Date: 10/30/2000 at 21:06:09 From: Suzie Subject: Chaos Theory How can you explain the chaos theory mathematically?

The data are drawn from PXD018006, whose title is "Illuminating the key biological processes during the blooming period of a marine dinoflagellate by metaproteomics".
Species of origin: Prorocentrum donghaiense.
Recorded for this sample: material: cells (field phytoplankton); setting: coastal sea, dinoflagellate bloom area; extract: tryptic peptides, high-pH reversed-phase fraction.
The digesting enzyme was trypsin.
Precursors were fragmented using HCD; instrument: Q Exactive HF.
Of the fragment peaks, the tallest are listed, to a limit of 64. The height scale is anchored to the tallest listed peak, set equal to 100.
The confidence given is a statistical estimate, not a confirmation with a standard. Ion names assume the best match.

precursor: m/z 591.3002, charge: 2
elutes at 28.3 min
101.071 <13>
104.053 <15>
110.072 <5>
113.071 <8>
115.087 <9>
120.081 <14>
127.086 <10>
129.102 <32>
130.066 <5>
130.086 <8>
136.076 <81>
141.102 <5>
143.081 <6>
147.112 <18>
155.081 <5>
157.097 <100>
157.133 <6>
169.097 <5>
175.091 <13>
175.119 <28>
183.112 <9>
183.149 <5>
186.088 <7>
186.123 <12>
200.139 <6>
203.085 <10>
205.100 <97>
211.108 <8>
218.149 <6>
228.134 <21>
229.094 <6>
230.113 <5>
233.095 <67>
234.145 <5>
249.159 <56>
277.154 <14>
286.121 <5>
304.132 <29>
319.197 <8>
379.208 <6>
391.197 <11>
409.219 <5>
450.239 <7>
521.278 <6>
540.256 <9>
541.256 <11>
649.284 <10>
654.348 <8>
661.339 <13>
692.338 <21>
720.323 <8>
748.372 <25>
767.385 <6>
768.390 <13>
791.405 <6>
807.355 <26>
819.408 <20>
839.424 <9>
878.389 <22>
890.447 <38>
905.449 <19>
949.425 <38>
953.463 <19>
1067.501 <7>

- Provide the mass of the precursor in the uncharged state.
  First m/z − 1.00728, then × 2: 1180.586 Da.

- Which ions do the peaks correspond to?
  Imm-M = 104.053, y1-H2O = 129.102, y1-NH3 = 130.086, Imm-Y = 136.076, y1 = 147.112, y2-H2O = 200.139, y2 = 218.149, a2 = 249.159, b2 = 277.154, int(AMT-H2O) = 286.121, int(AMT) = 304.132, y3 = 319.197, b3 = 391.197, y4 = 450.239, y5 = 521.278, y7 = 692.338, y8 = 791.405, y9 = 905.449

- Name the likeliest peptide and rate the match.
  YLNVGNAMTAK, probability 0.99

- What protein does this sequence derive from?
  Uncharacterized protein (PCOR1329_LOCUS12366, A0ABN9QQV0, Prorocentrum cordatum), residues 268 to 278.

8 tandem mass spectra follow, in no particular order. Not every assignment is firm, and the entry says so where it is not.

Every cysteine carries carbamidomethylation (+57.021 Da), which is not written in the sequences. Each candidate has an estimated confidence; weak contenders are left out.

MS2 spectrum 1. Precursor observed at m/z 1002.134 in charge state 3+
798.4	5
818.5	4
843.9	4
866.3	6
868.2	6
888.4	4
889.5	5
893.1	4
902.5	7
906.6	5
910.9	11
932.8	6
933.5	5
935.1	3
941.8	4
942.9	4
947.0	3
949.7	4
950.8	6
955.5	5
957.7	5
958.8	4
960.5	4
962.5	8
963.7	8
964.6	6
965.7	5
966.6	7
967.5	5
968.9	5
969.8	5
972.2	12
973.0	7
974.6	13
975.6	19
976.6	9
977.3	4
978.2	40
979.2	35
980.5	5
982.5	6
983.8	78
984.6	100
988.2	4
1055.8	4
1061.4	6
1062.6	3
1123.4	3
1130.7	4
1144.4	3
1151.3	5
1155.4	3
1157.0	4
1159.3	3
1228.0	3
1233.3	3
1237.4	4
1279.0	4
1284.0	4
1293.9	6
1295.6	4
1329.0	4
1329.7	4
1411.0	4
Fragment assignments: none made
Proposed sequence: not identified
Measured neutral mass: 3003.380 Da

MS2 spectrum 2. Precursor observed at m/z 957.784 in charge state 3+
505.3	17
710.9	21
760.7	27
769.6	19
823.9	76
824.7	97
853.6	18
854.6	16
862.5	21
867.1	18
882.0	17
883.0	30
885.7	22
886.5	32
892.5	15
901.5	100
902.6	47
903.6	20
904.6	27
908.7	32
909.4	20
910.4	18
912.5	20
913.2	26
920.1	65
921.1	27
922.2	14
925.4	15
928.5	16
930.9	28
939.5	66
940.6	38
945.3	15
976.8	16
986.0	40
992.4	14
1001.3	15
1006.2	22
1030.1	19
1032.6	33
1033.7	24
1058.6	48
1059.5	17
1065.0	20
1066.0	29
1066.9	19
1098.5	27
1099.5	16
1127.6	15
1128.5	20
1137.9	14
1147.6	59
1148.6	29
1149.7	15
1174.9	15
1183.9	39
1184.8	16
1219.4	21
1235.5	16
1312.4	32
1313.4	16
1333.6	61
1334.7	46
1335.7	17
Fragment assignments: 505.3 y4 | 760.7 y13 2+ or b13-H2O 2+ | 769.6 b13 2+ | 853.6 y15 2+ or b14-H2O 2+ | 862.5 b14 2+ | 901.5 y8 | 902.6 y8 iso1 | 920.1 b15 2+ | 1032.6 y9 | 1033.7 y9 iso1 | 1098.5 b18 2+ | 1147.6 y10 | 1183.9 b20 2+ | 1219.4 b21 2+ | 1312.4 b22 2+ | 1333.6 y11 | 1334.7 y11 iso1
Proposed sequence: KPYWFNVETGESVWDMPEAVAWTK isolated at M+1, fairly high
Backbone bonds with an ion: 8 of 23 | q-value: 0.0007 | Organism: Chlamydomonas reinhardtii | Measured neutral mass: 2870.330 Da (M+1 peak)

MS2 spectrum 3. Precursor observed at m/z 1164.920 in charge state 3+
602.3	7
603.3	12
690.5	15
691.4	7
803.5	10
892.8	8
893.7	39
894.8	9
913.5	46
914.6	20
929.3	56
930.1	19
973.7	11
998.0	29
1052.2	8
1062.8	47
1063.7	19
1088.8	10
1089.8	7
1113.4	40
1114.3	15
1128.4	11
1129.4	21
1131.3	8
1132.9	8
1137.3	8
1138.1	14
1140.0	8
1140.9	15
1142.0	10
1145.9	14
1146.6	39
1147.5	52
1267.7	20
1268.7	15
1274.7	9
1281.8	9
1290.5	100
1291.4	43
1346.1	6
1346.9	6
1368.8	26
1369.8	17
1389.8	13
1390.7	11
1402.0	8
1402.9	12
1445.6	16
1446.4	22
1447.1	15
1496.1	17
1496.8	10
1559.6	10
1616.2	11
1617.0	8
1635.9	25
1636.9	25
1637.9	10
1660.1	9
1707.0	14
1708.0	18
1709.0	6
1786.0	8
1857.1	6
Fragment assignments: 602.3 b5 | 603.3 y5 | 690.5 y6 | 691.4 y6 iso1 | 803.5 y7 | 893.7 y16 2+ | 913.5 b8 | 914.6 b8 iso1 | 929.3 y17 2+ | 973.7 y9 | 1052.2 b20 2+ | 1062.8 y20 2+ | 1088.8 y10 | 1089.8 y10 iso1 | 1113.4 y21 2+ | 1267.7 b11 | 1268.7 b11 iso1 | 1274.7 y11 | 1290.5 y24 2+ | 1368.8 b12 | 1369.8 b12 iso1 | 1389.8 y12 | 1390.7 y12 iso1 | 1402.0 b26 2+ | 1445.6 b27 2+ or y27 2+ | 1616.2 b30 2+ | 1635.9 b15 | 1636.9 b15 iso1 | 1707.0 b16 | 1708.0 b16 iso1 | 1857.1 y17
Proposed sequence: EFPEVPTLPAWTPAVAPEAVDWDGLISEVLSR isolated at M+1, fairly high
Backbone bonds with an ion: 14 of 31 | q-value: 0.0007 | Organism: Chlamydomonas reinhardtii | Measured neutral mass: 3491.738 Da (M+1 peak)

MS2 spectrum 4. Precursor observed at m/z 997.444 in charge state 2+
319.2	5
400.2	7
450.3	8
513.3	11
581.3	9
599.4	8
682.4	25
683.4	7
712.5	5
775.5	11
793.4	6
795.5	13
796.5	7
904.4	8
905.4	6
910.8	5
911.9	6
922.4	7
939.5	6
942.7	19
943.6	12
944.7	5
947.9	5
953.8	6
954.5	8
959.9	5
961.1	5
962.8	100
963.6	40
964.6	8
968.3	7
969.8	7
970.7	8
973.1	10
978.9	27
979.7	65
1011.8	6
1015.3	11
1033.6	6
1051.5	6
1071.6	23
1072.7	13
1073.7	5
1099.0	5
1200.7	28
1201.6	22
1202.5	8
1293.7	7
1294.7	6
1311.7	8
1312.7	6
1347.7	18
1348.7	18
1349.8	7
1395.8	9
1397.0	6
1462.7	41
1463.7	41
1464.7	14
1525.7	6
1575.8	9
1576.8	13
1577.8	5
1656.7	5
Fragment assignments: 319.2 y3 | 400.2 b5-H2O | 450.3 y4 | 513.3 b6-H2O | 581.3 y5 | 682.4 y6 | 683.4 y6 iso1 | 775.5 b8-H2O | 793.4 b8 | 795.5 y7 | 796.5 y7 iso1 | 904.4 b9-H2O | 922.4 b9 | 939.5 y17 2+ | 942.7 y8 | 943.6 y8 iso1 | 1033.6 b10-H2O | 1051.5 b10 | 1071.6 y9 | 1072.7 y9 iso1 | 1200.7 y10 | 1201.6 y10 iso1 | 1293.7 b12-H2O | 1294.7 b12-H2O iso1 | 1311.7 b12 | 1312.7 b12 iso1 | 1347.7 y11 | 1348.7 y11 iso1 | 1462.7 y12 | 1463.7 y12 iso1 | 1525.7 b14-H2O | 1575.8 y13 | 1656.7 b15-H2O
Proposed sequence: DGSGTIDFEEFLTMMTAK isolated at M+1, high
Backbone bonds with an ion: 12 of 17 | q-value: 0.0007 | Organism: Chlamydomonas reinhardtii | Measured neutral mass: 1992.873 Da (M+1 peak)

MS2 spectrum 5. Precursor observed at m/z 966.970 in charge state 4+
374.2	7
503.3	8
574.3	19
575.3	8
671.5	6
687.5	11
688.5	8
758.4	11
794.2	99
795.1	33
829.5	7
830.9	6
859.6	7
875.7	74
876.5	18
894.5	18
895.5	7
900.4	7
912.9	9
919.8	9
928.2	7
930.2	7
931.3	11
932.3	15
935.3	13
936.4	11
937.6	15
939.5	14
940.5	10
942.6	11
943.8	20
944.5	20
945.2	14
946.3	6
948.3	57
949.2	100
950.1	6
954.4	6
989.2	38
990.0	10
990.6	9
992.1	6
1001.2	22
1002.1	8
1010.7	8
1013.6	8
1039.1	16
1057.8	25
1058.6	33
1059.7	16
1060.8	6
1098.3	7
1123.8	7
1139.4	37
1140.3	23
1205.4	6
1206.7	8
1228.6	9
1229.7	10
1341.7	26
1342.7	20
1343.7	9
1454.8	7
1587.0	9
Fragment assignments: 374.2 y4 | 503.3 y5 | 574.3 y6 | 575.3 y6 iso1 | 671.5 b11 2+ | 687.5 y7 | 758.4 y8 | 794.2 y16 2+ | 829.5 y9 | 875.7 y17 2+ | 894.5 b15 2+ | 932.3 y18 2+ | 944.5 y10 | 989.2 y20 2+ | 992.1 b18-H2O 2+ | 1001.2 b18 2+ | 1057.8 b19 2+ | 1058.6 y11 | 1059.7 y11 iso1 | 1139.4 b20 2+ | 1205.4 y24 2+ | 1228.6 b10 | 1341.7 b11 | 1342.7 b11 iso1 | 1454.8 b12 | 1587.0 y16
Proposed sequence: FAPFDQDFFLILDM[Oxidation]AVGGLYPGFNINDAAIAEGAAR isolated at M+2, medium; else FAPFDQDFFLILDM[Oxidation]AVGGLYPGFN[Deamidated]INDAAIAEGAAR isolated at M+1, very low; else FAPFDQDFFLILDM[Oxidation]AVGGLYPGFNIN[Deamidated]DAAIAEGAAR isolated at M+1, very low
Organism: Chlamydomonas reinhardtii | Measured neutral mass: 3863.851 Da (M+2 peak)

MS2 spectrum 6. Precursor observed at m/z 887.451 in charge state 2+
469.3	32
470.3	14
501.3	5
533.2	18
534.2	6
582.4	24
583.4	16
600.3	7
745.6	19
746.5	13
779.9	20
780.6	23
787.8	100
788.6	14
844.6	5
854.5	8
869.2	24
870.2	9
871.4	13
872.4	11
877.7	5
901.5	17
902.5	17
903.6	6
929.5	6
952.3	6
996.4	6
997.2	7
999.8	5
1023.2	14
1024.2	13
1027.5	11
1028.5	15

Date: 10/31/2000 at 02:15:10 From: Doctor Schwa Subject: Re: Chaos Theory There are lots of parts of the theory, many of which require some calculus to understand. There's a very nice book that explains a lot of it pictorially, but you still need to know some calculus: _Dynamics: The Geometry of Behavior_ by Ralph H. Abraham and Christopher D. Shaw: http://www.dakota-books.com/Blurbs/dyn.html One of the key parts of chaos theory is pretty easy to understand, though. It's often called the "butterfly effect": a butterfly flapping its wings in China can have a big effect on the San Francisco weather a few months later. That is, an infinitesimally tiny change at one point in time can render things completely unpredictable down the road. One way to model this mathematically is with the function f(x) = fractional part of 10x That is, start with any number, for instance: 0.142857129819234609814 Multiply by 10, and drop the whole-number part: 0.42857129819234609814 and again, getting: 0.2857129819234609814 and so on. You can see that if there's a tiny, tiny change in the original number, to: 0.142857129819234609815 instead, after a certain number of steps we'll have the HUGE change of 0.4 vs. 0.5 ...what was a 0.000000000000000001% change or so is now a 20% difference after only 20 steps. For another example, try the function that outputs your number, times (1 - the number), times a constant k. Mathematically: f(x) = x*(1-x)*k If your constant k is 2.1, for instance, and your starting number is 0.5, then after a few steps you get 0.523809524. In fact no matter what your starting number is, you end up at that number pretty fast, if k is 2.1. This is called an "attractor." It's like falling down a hill. Now try the same thing with k = 2.5, or 2.8 ...you'll approach different numbers (0.6, or 0.6428...), but still get closer and closer to a single number. But if you start with k = 3.1, you find that the number heads after a little while to a pattern where it bounces back and forth between two numbers like a pendulum: .55801412 and .76456652. And if you start with larger values of k, like 3.7, it seems to keep jumping around with no discernible pattern: this is chaos. And with the starting number of 0.5, after 50 steps you're at 0.921072984, but with the starting number of 0.50001, after 50 steps you're at 0.565549098, a completely different place. This is like the weather; this is chaos. I hope that little introduction helps. You can find a bit more about chaos theory in our archives by searching our Ask Dr. Math archives for that phrase at: http://mathforum.org/mathgrepform.html - Doctor Schwa, The Math Forum http://mathforum.org/dr.math/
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